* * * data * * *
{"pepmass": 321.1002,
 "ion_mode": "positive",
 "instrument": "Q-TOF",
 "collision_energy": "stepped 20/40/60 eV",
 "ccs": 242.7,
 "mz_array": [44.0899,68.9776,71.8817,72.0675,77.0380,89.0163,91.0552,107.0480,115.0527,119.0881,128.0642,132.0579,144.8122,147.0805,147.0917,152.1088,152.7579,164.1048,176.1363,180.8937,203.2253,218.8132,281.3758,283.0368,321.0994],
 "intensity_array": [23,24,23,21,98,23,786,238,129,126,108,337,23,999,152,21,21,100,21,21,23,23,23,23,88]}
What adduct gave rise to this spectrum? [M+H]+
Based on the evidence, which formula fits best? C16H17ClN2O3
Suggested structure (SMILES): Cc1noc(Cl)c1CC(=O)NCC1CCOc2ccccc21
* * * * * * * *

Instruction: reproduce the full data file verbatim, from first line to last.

{"pepmass": 321.1002,
 "ion_mode": "positive",
 "instrument": "Q-TOF",
 "collision_energy": "stepped 20/40/60 eV",
 "ccs": 242.7,
 "mz_array": [44.0899,68.9776,71.8817,72.0675,77.0380,89.0163,91.0552,107.0480,115.0527,119.0881,128.0642,132.0579,144.8122,147.0805,147.0917,152.1088,152.7579,164.1048,176.1363,180.8937,203.2253,218.8132,281.3758,283.0368,321.0994],
 "intensity_array": [23,24,23,21,98,23,786,238,129,126,108,337,23,999,152,21,21,100,21,21,23,23,23,23,88]}
What adduct gave rise to this spectrum? [M+H]+
Based on the evidence, which formula fits best? C16H17ClN2O3
Suggested structure (SMILES): Cc1noc(Cl)c1CC(=O)NCC1CCOc2ccccc21